Spark plug replacement is one of the most common maintenance procedures. The job seems easy in theory, which is why many vehicle owners want to attempt it themselves.
And it’s true—on some vehicles, spark plug replacement is relatively easy. On others, however, the job can be difficult because the plugs are tough to reach.
So, if you’re a newbie, before you decide to tackle replacing your spark plugs, you first need to find out whether they’re easy to access.
On four-cylinder engines, the plugs are often located underneath the ignition coils that sit right on top of the engine. If your vehicle has this design—and you’re feeling brave—you might consider replacing the plugs yourself.
Spark Plug Replacement: How-to
Spark plugs do what their name implies—they ignite or “spark” the air/fuel mixture inside the engine. The result is a series of controlled explosions that set the engine’s pistons in motion. Each piston helps to turn the crankshaft, thereby creating the rotational force needed to propel your car down the road.
Usually, there is one spark plug for each of the engine’s cylinders. The plugs are considered a maintenance item that should be replaced at the interval suggested by the vehicle manufacturer.
You’ll find that information listed in your owner’s manual.
Now—are you ready to replace your car’s spark plugs? Good, then let’s get started!
Tools Needed to Replace Spark Plugs:
The tools needed to replace spark plugs will vary, depending on what type of car you have.
In general, however, you’ll need:
- Air compressor (optional)
- Ratchet set (ratchet, sockets, and extensions)
- Repair manual or access to a repair database
- Torque wrench
- Safety glasses
- Spark plug gap adjustment tool (only necessary on plugs that need to be gapped)
- Spark plug socket
Spark Plug Replacement Instructions (Typical 4-Cylinder Engine):
Before we begin, keep in mind: all vehicles are different. The information below is generic and for entertainment and educational purposes only. Be sure to follow the repair information for your specific application.
Repair manuals, such as those from Chilton, are useful, but a subscription to a repair database is even better. ALLDATA and Mitchell 1 both have single-vehicle subscriptions for DIYers that provide detailed factory repair information.
You can learn more about accessing quality repair information in this article.
Spark Plug Removal on a Typical 4-Cylinder Engine:
- Put on your safety glasses.
- Make sure the engine and ignition are both off. The engine should also be cool.
- Use compressed air to remove any dirt or debris from around the ignition coil. Use a rag if an air compressor is unavailable.
- Remove the ignition coil electrical connector. Usually, this involves pushing down on the connector’s tab while pulling the connector away from the coil.
- Use a ratchet and socket to remove the ignition coil retaining fastener(s).
- Pull the ignition coil up and away from the engine to remove it from the spark plug.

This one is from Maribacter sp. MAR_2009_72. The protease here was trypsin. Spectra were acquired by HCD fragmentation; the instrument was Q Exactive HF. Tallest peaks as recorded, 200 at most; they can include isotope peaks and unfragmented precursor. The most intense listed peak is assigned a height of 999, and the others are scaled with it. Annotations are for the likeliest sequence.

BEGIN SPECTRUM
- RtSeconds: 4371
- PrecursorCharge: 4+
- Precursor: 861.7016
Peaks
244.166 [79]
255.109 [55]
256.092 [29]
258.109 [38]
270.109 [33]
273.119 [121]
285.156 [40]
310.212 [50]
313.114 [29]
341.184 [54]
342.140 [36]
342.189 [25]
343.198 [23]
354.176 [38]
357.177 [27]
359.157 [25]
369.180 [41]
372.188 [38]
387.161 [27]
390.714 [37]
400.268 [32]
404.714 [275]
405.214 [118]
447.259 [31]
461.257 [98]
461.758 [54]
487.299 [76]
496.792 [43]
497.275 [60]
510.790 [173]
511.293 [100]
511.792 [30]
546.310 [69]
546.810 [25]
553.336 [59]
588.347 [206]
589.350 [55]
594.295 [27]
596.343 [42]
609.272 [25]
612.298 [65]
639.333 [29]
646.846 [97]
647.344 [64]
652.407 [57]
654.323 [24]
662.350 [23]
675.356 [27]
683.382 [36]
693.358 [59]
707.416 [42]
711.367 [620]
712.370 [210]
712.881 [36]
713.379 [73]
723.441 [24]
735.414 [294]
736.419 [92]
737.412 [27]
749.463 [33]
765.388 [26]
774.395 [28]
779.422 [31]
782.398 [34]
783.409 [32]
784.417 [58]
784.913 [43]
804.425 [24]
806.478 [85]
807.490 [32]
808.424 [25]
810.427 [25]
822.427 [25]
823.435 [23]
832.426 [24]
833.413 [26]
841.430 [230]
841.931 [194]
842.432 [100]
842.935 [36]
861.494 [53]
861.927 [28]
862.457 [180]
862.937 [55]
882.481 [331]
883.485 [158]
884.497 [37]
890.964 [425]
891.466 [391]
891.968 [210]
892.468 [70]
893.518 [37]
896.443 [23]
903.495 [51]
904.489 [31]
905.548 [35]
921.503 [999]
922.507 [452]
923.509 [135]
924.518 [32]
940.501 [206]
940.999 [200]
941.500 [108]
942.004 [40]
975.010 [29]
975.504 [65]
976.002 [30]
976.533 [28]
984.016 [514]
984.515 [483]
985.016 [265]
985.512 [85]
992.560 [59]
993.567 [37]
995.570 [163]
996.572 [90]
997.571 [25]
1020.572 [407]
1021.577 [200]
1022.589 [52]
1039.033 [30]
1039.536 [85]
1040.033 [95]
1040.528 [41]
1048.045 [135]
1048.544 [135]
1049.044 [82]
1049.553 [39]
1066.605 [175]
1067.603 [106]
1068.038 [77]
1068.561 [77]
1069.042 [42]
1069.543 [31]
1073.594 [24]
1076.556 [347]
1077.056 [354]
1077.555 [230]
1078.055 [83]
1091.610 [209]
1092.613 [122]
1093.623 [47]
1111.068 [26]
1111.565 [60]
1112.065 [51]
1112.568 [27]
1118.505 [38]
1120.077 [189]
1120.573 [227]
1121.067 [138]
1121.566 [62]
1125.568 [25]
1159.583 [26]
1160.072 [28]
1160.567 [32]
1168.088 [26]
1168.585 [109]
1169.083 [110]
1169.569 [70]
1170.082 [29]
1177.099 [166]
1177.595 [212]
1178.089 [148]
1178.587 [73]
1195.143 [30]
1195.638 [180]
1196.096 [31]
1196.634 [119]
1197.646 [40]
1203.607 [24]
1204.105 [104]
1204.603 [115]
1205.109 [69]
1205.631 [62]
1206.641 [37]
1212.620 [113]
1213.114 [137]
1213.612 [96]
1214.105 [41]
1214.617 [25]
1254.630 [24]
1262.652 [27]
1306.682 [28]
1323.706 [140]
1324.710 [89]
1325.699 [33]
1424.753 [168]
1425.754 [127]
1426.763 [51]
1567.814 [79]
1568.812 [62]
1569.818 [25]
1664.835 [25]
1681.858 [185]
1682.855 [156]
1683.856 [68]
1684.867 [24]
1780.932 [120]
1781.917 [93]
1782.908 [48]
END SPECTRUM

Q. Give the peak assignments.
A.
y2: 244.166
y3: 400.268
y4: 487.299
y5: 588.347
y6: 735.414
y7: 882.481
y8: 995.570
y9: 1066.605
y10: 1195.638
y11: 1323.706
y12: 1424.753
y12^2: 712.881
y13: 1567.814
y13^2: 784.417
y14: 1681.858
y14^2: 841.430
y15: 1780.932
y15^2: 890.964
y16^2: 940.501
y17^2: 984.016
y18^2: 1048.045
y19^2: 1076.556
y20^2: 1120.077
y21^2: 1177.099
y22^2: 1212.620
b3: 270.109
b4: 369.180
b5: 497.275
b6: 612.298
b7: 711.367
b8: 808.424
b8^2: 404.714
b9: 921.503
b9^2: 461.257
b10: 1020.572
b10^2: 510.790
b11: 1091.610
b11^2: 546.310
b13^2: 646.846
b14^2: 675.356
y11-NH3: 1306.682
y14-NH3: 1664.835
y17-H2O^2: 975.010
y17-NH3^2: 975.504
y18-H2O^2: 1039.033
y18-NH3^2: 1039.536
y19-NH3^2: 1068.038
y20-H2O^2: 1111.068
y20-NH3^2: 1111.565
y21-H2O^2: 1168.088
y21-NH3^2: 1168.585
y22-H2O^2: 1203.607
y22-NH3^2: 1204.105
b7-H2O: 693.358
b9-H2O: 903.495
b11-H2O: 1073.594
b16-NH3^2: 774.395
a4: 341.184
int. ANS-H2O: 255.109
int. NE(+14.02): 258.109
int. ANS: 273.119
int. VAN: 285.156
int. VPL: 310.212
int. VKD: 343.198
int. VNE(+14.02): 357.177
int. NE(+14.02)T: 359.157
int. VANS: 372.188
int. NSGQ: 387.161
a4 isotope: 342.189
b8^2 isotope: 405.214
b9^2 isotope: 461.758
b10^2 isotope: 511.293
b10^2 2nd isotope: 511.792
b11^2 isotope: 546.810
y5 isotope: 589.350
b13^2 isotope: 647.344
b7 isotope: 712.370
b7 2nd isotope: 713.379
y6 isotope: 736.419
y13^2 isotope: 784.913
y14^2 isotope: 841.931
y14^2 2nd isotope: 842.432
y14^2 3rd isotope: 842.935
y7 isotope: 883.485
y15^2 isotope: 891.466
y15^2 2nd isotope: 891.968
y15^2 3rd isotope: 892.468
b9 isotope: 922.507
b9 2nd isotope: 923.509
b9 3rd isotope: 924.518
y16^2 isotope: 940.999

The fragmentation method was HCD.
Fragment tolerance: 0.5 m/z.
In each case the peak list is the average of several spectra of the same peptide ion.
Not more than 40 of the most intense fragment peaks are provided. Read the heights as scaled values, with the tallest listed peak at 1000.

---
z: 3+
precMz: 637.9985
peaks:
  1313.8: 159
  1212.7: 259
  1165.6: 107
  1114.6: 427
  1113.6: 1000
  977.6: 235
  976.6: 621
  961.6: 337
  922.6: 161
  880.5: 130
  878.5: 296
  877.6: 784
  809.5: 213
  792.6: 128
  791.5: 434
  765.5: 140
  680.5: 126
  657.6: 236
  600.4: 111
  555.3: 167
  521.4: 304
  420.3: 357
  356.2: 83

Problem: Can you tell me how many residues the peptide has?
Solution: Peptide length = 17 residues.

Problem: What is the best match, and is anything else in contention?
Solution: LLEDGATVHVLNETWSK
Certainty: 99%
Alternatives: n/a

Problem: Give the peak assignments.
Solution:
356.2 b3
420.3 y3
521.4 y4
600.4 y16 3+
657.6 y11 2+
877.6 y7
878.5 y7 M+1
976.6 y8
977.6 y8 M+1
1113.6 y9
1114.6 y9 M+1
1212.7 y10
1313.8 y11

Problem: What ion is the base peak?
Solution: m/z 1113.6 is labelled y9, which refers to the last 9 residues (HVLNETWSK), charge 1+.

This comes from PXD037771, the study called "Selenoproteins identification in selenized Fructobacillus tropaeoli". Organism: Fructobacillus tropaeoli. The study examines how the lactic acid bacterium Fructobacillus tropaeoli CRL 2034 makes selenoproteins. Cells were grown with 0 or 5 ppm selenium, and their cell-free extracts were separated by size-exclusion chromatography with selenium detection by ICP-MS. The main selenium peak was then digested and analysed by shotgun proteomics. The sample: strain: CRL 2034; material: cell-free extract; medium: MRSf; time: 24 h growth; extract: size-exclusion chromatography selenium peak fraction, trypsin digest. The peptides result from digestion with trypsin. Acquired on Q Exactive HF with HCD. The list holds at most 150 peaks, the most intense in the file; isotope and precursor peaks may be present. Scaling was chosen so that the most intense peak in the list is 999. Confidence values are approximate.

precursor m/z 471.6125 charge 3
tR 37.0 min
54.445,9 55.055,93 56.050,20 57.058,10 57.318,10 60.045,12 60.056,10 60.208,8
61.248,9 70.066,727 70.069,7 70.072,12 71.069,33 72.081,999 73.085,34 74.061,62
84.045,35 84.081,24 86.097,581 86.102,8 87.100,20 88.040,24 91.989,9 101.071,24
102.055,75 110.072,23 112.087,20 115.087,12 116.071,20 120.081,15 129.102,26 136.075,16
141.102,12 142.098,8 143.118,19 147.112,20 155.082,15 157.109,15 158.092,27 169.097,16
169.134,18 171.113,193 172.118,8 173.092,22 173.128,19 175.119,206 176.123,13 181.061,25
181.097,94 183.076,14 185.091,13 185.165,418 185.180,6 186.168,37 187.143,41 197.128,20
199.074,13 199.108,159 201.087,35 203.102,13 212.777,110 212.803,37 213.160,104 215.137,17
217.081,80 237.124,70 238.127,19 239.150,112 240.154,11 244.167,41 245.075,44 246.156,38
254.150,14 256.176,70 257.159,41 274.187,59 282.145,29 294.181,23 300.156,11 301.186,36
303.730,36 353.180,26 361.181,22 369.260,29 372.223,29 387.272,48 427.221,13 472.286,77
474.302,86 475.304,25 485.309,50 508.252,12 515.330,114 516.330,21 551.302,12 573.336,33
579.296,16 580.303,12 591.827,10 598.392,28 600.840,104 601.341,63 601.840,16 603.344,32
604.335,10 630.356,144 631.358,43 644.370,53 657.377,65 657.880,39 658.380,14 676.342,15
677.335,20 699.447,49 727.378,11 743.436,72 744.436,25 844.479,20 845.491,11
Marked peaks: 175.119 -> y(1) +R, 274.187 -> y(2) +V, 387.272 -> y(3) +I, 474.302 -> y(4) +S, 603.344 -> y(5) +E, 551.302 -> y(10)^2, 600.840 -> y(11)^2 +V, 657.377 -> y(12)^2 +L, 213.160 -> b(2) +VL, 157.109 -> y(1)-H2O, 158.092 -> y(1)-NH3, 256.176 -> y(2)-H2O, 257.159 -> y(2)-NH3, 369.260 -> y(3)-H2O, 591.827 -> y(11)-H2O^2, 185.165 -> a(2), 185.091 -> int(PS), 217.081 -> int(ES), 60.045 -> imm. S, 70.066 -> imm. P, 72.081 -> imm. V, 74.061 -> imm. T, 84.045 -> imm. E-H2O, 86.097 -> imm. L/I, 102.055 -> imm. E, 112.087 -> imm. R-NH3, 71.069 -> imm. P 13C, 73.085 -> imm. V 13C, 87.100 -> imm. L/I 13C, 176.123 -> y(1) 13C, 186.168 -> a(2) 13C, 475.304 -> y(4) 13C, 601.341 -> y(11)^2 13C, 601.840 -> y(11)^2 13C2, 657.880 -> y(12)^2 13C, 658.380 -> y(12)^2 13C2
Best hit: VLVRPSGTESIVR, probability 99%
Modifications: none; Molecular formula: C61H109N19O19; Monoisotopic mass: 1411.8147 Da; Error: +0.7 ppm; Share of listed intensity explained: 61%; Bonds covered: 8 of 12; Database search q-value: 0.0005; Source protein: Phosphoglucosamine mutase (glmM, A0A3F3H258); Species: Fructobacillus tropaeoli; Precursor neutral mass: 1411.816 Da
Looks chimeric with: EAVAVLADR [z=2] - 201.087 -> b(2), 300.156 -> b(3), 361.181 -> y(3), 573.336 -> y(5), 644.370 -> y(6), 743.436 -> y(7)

- Use a ratchet, extension and spark plug socket (with a rubber insert) to reach the spark plug inside its bore.
- Turn the spark plug counterclockwise to loosen and remove it from its bore.
- Repeat the above steps for each spark plug.
Spark Plug Installation on a Typical 4-Cylinder Engine:
- Compare the new spark plugs to the old ones to ensure that both are the same design.
- Even if you’re installing a pre-gapped spark plug, you should check the air gap to ensure it was set correctly at the factory.
Here’s how you can check the gap with a coin-style tool:
-Consult a repair manual or repair database to determine the correct gap for your plugs.
-Insert the spark plug gapping tool between the spark plug’s electrodes.
-Run the edge of the tool in between the electrodes to determine the measurement.
Note: You can also use a wire-style gapping tool (instead of a coin-style tool) that has built-in adjustment prongs.
- Some copper spark plugs do not come pre-gapped, so the gap must be set by hand. To do this, measure the gap as outlined in step #2. Then, use a spark plug gap adjustment tool to increase or decrease the gap as needed.
Warning: You should never attempt to adjust the gap on platinum or iridium spark plugs as the electrodes may get damaged.
- Coat the spark plug threads with a light application of anti-seize.
- Place the spark plug into the insulated spark plug socket. Then, use the extension to carefully thread the plug into the engine by hand. Be sure not to cross-thread the plug—doing so can easily damage the threads in the cylinder head.
Note: If the plug does not go in easily, the threads in the cylinder head may need to be cleaned using a thread-chasing tap.
- Use a torque wrench to tighten the spark plug to the manufacturer’s specification. This information can be found in either a repair manual or an online repair database.
- Position the coil over the spark plug.
- Make sure the coil’s mounting hole lines up with the stud or hole on the engine.
- Press down on the coil gently.
- Reinstall the coil retaining fastener(s), then use a ratchet and socket to tighten it until it’s snug. If you’re unsure how tight the fastener should be, use a torque wrench to tighten it to the manufacturer’s specifications. This information can be found in either a repair manual or an online repair database.
- Reinstall the coil electrical connector. You’ll hear it click once it’s securely in place.
- Repeat the above steps for the remaining spark plugs.
- Start the engine to check your work.
Any information provided on this Website is for informational purposes only and is not intended to replace consultation with a professional mechanic. The accuracy and timeliness of the information may change from the time of publication.